Stocks rose Tuesday as investors, overcoming worries about rising interest rates and the U.S. handover of power in Iraq next week, snapped up shares of JDS Uniphase on news of a big investment in fiber optics by SBC Communications.

The Dow Jones industrial average (search) rose 23.60 points, or 0.23 percent, to 10,395.07. The broader Standard & Poor's 500 Index (search) gained 4.11 points, or 0.36 percent, to 1,134.41. The technology-laced Nasdaq Composite Index (search) climbed 19.77 points, or 1 percent, to 1,994.15.

Positive earnings from Goldman Sachs Group and PalmOne Inc. also helped underpin the market. Wal-Mart Stores Inc., however, dragged on the blue-chip Dow following news that a federal judge certified a class-action suit charging that the world's biggest retailer discriminated against female workers.

"If you look at the sectors, only technology seems to be breaking out to the upside," said Michael Sheldon, chief market strategist at Spencer Clarke LLC. "Aside from tech, you're seeing light buying by investors, but it's not aggressive. There's no terrific surge in volume. There's not a lot of strength behind this, but it's better than nothing."

Worries have been building ahead of next week's meeting of the Federal Reserve's (search) policy-setting arm, which is widely expected to raise interest rates by one-quarter of a percentage point at the end of its June 29-30 meeting.

The United States is due to transfer power to an interim Iraqi government on June 30, and many are worried the date could be marked by a spike in violence.

"People are sitting on their hands and waiting for the Fed next week, said John Forelli, portfolio manager at Independence Investments LLC. "They're looking for the data and trying to see whether inflation's picking up, and whether growth will slow if the Fed does raise rates."

Wal-Mart's (WMT) stock fell 1.6 percent, or 87 cents, to $54.06, and was among the Dow's biggest percentage losers.

On Tuesday, U.S. District Court Judge Martin Jenkins certified the class of 1.6 million women who worked for Wal-Mart's U.S. stores since Dec. 26, 1998, in what plaintiffs' lawyers called the biggest civil rights class action in U.S. history. Wal-Mart said it would appeal the decision.

SBC (SBC) said Tuesday it plans to build a new fiber optic network at a cost of $4 billion to $6 billion over the next five years. SBC slipped, but the announcement drove fiber-optics stocks higher.

Shares of JDS Uniphase (JDSU), which supplies parts to boost the speed and capacity of fiber optic networks, surged 12 percent, or 38 cents, to $3.58. Avanex Corp. , which provides systems for fiber optic communications networks, jumped 15 percent, or 40 cents, to $3.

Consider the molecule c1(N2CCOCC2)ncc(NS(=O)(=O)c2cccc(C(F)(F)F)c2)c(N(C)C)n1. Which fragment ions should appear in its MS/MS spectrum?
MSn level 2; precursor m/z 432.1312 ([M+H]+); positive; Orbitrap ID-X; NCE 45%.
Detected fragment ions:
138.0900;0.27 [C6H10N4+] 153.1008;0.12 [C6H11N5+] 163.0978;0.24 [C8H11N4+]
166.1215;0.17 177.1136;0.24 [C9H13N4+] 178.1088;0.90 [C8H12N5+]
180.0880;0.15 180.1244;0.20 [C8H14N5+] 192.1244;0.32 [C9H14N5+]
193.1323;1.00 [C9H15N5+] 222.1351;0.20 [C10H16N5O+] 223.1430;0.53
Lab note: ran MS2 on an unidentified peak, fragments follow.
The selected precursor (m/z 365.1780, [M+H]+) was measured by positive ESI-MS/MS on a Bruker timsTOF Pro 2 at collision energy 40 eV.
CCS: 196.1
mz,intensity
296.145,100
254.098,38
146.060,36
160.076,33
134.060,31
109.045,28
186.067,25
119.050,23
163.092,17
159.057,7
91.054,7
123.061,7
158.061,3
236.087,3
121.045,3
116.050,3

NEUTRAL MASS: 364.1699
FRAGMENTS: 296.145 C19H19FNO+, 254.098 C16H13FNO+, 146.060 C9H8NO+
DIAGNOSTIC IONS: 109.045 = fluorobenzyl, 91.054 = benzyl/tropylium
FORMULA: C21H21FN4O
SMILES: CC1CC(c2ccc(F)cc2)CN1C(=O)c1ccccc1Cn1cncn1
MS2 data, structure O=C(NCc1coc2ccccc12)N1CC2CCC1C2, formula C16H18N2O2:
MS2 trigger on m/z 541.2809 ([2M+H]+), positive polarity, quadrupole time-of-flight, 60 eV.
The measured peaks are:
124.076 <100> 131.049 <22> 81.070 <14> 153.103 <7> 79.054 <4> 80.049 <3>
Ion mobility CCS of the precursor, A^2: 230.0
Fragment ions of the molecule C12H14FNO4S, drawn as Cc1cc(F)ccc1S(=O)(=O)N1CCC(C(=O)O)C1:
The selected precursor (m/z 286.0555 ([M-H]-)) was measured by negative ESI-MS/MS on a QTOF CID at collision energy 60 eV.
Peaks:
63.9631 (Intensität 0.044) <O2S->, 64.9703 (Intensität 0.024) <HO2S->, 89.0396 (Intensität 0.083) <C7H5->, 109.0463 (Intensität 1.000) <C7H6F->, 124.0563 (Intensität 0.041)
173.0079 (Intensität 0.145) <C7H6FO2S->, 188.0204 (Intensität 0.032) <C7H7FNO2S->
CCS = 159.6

While quarterly earnings were strong at both Goldman Sachs and Morgan Stanley, analysts and investors worried that a slow summer and wariness on the part of individual investors would impact the brokerage houses' investment businesses.

Goldman Sachs (GS) gained $1.81 to $90.60 after it announced a 71 percent jump in quarterly earnings, beating Wall Street estimates by an impressive 36 cents per share. Morgan Stanley (MDW) doubled its second quarter earnings from a year ago, beating expectations by 11 cents per share before a one-time $109 million charge related to its aircraft financing business. The brokerage firm was up 90 cents at $52.15.

In the technology sector, palmOne Inc. (PALM) surged $7.90, or 37 percent, to $29.36 after reporting earnings that surpassed analysts' estimates by 14 cents per share, thanks to strong demand for its handheld computing devices. That triggered buying in other technology stocks, particularly semiconductors.

Supermarket chain Kroger Co. (KR) missed Wall Street expectations by a penny, blaming the grocery workers' strike in southern California for losses totaling 10 cents per share. Kroger gained 47 cents to $17.84 on a stronger outlook.

Volume was moderate with 1.4 billion shares traded on the New York Stock Exchange and 1.6 billion shares traded on Nasdaq.

The Russell 2000 index of smaller companies was up 3.15, or 0.6 percent, at 571.89.

Overseas, Japan's Nikkei stock average slipped 0.2 percent. In Europe, Britain's FTSE 100 closed down 0.8 percent, France's CAC-40 fell 1.1 percent for the session and Germany's DAX index lost 1.5 percent in late trading.

Reuters and the Associated Press contributed to this report.